Donald J. Smith - President, Chief Executive Officer & Director

Patrick, from my perspective, what I like that I'm seeing is our vitality index numbers are really strong and that's a good sign for volume growth in the years ahead that really excites us to keep that margin solid and growing.

Patrick Chen - BMO Capital Markets (United States)

Great. Thank you.

Operator

And our last question comes from Ms. Diane Geissler from CLSA. Ma'am, your line is now open.

Diane R. Geissler - CLSA Americas LLC

Good morning.

Donald J. Smith - President, Chief Executive Officer & Director

Good morning, Diane.

Diane R. Geissler - CLSA Americas LLC

Congratulations on your quarter.

Donald J. Smith - President, Chief Executive Officer & Director

Thank you.

Diane R. Geissler - CLSA Americas LLC

I have a question, so the guidance range for this year if we exclude the extra week last year, is sort of 22% to 25%. And I guess when I look at it, I mean, look, breast meat is at $1, leg quarters are at $0.25. You're going to have margins in the Chicken segment above the, way above the top end of your normalized range. So as we look into fiscal 2017, appreciate we don't know what's going to go with pricing, et cetera, but it seems to me that with the way the Chicken business is set up now, you should be able to sustain margins above the top end of the normalized range, and therefore earnings next year should be up 10% plus. Am I thinking about that wrong?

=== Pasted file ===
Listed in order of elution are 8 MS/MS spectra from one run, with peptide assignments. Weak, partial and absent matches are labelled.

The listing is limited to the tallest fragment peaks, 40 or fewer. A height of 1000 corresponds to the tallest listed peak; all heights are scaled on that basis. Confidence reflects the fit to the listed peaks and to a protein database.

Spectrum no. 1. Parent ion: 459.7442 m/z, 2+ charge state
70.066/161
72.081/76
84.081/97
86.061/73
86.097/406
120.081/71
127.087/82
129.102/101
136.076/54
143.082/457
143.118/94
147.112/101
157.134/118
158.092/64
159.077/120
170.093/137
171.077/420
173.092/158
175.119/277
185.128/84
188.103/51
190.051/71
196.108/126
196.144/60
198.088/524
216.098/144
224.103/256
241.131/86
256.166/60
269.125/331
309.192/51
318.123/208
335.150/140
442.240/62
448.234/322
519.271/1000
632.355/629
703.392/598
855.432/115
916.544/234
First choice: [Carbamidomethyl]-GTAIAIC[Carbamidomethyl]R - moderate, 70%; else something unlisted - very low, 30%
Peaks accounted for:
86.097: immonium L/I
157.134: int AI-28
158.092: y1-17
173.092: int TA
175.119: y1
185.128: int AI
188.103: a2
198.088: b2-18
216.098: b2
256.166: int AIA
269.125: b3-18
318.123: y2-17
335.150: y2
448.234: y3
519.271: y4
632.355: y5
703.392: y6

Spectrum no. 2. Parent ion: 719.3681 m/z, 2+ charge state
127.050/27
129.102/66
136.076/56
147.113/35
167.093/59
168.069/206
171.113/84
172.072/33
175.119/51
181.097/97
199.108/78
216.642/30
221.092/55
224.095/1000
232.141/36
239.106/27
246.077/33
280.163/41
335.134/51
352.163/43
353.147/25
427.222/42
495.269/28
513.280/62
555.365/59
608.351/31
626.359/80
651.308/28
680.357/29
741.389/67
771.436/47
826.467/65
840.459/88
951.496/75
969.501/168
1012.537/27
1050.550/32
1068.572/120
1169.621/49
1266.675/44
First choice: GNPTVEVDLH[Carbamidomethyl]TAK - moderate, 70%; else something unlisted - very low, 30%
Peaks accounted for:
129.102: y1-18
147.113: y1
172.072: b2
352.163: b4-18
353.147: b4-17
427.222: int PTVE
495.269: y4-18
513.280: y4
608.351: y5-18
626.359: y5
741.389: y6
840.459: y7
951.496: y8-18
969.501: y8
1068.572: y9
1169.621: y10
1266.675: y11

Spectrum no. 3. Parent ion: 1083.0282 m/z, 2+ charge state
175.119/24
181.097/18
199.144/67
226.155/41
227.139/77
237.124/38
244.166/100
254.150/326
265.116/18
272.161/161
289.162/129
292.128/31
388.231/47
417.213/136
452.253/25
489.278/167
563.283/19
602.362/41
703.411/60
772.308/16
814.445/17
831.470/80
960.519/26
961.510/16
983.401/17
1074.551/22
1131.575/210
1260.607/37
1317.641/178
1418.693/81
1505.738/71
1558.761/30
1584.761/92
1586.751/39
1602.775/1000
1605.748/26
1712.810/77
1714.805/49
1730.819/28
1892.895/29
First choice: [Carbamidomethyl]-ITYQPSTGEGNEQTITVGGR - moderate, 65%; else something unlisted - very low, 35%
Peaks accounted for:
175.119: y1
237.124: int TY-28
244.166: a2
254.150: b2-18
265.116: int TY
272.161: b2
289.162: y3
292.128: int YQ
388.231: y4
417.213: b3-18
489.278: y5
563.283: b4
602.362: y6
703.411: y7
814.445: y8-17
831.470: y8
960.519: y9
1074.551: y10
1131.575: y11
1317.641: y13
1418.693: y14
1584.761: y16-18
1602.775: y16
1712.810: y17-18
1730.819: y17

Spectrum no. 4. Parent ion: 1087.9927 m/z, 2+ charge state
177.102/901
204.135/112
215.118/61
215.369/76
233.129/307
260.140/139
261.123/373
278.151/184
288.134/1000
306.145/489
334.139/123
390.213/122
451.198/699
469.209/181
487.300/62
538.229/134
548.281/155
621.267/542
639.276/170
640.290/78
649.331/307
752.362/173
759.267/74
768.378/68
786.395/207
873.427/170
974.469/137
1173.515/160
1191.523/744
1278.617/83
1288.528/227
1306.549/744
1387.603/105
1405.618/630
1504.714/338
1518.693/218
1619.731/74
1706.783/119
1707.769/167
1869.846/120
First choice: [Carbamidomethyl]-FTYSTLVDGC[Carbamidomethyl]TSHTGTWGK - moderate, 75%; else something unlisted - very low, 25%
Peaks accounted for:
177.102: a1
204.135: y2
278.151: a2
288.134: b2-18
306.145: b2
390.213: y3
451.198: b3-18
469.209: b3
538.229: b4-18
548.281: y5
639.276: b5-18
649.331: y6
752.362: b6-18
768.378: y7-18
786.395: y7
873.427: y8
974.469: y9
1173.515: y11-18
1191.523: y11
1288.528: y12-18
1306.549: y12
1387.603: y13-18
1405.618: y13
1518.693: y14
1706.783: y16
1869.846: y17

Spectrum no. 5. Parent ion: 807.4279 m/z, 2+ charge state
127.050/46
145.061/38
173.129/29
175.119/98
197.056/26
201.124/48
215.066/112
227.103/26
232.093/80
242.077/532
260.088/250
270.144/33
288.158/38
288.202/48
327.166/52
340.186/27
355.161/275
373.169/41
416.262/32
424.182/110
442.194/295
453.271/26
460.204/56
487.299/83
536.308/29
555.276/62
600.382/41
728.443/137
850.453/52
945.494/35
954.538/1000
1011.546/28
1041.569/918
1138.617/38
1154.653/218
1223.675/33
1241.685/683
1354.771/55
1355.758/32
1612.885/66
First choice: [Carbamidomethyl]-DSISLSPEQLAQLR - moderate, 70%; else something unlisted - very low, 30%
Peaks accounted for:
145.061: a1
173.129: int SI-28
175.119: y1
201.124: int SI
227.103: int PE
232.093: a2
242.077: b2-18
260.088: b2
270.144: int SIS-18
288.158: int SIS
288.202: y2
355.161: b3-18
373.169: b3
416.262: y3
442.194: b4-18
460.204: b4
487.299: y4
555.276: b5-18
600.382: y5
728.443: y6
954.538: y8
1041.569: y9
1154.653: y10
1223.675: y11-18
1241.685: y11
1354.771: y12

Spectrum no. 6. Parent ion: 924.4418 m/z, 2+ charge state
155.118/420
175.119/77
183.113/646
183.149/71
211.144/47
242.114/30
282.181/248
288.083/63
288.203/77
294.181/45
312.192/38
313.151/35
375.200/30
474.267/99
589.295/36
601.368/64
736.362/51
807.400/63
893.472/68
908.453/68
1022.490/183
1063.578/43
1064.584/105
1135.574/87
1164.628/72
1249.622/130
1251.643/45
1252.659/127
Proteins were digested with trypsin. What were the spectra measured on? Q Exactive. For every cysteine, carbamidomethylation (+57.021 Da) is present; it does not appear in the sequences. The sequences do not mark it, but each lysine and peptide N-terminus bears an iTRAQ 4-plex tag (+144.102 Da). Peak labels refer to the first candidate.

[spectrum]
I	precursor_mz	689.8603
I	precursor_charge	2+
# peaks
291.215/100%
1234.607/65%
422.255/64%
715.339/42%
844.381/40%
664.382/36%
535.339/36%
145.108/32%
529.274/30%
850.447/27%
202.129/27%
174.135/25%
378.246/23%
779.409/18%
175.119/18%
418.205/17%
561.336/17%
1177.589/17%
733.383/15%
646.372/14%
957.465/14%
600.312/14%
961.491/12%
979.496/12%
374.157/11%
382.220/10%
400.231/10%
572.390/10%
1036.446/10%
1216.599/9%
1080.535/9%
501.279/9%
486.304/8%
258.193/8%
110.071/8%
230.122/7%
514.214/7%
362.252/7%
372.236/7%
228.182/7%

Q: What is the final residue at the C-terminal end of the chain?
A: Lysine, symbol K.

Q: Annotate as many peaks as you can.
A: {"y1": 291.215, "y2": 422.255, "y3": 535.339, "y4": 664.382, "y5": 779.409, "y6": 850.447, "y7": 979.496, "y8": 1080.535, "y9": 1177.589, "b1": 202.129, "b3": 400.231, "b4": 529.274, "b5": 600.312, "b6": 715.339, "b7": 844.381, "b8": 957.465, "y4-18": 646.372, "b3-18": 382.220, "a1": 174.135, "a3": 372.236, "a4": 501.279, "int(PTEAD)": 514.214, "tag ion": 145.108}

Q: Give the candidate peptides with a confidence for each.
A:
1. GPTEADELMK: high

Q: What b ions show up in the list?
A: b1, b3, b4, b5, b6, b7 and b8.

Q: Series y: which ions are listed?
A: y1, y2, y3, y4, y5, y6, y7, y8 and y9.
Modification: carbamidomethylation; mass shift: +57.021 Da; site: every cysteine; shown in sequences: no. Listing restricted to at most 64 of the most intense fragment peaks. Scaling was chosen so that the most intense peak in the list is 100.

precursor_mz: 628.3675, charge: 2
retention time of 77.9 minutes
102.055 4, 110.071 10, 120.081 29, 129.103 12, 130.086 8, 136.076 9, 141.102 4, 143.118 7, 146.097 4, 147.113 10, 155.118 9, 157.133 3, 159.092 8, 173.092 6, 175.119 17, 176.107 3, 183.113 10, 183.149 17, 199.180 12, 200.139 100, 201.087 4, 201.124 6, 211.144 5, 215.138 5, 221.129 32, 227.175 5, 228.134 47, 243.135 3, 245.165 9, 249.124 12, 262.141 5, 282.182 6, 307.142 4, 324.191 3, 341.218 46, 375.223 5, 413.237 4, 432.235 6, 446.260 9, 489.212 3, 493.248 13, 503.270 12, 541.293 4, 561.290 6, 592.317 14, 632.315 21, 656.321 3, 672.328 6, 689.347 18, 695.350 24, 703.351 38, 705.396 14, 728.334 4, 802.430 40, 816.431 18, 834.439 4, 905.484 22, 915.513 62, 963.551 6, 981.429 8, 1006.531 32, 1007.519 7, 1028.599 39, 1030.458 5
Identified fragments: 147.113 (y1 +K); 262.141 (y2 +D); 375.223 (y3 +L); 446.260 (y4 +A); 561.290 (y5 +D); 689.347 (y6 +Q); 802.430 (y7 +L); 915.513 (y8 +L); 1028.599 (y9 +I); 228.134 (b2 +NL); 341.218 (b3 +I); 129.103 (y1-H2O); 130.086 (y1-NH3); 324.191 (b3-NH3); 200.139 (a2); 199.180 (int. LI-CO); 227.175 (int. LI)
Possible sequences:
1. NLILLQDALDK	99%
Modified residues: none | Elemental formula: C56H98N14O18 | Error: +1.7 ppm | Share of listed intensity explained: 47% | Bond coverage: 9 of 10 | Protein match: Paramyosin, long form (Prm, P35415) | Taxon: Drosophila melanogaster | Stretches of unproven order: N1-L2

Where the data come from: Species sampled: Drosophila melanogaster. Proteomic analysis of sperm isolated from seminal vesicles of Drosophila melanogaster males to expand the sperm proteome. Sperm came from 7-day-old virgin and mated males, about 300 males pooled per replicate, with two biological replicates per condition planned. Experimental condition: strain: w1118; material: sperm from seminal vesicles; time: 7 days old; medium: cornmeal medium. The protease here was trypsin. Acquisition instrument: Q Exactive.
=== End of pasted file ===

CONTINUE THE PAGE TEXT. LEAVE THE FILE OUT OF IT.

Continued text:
Donald J. Smith - President, Chief Executive Officer & Director

Diane, we are very optimistic about this year and the foundation that we've built for next. If you look at it, next year we've got more synergies coming. I think we're going to prove decidedly in the next few weeks in the quarter or so that we've got great brands that are well positioned. I think protein demand is going to remain pretty strong. I know we have great consumer relevance. It's really hard to predict what input prices will be a year from now or whatever, but if you just look at the macro view, it feels pretty good that they'll be reasonable and certainly within our ability to manage, should have plentiful supply of livestock. We've got a great innovation pipeline, great cash flow as Dennis talked about. If I look at – anyway, so yeah, we're really optimistic.

Diane R. Geissler - CLSA Americas LLC

Okay. So I guess the short answer is we can make money when breast meat is at $1 and we can also make money when breast meat is at $2?

Donald J. Smith - President, Chief Executive Officer & Director

Yes, we can.

Diane R. Geissler - CLSA Americas LLC

Is that the takeaway?

Donald J. Smith - President, Chief Executive Officer & Director

That is the takeaway.

Diane R. Geissler - CLSA Americas LLC

Okay. Great. Thank you.

Donald J. Smith - President, Chief Executive Officer & Director

Thank you.

Jon Kathol - Vice President-Investor Relations

So, listen, we appreciate your interest. We certainly appreciate your involvement in our company. We plan to carry this momentum generated in Q1 through the rest of this year and on into 2017. We're off to the shareholders meeting now. Hope you have a great weekend. See you.

Operator

And that concludes today's conference. Thank you so much for your participation. You may disconnect at this time.